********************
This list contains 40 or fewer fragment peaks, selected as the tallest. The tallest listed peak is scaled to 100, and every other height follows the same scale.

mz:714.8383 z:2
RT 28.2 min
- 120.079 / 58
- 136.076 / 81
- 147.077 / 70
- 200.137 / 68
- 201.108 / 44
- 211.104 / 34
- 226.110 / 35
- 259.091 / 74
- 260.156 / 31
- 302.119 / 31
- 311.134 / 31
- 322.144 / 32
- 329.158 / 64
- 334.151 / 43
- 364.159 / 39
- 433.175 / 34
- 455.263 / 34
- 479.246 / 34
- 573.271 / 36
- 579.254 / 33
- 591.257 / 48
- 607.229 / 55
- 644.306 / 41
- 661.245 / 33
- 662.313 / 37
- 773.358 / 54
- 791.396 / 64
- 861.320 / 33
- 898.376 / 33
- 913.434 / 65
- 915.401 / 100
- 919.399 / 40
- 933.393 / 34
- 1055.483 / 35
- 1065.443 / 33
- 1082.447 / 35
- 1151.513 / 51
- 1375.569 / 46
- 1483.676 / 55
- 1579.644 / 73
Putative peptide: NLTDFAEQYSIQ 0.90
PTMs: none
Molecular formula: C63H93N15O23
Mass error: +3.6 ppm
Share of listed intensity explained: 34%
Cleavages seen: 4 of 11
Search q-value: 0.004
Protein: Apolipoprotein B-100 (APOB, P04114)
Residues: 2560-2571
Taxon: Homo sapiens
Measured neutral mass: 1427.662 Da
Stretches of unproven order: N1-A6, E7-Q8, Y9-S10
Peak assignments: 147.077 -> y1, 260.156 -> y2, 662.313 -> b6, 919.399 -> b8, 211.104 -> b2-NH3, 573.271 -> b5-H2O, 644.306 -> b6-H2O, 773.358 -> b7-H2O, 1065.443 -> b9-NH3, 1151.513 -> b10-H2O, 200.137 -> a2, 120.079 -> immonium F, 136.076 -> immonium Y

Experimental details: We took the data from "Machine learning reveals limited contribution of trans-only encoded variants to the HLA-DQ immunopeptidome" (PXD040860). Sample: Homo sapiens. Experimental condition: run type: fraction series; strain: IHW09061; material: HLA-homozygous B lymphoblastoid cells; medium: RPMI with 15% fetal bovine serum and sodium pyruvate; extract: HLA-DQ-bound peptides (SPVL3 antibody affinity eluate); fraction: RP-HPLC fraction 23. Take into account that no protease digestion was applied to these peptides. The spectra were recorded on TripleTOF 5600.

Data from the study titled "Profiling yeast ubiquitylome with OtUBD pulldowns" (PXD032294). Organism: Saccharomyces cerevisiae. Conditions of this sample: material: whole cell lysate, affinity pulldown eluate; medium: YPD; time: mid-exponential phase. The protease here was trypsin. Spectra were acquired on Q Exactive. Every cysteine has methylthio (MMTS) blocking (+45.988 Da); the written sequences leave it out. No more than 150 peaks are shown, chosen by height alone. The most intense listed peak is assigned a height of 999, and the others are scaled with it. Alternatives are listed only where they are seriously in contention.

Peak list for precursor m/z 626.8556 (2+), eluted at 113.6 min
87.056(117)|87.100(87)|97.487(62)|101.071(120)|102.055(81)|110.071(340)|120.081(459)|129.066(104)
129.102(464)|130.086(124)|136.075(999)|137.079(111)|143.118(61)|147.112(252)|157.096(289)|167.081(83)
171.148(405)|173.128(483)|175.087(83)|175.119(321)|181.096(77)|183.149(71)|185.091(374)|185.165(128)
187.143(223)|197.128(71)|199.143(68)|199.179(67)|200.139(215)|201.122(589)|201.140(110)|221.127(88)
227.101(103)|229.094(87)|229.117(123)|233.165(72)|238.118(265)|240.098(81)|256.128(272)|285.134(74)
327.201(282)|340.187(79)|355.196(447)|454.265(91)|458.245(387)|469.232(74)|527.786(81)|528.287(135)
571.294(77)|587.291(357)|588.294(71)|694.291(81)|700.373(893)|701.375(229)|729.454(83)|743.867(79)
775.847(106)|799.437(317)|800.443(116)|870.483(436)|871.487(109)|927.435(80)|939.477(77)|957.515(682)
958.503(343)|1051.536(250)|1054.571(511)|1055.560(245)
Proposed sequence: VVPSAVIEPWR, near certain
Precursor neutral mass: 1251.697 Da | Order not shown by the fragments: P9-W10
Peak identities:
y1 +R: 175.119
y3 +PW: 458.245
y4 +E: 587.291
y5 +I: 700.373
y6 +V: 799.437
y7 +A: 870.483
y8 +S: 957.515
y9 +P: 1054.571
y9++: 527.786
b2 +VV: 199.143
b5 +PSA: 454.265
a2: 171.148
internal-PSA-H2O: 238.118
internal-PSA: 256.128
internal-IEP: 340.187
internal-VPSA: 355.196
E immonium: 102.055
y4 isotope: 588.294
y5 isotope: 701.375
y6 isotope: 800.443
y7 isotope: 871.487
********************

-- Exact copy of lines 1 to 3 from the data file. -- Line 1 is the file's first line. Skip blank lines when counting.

This list contains 40 or fewer fragment peaks, selected as the tallest. The tallest listed peak is scaled to 100, and every other height follows the same scale.

mz:714.8383 z:2
RT 28.2 min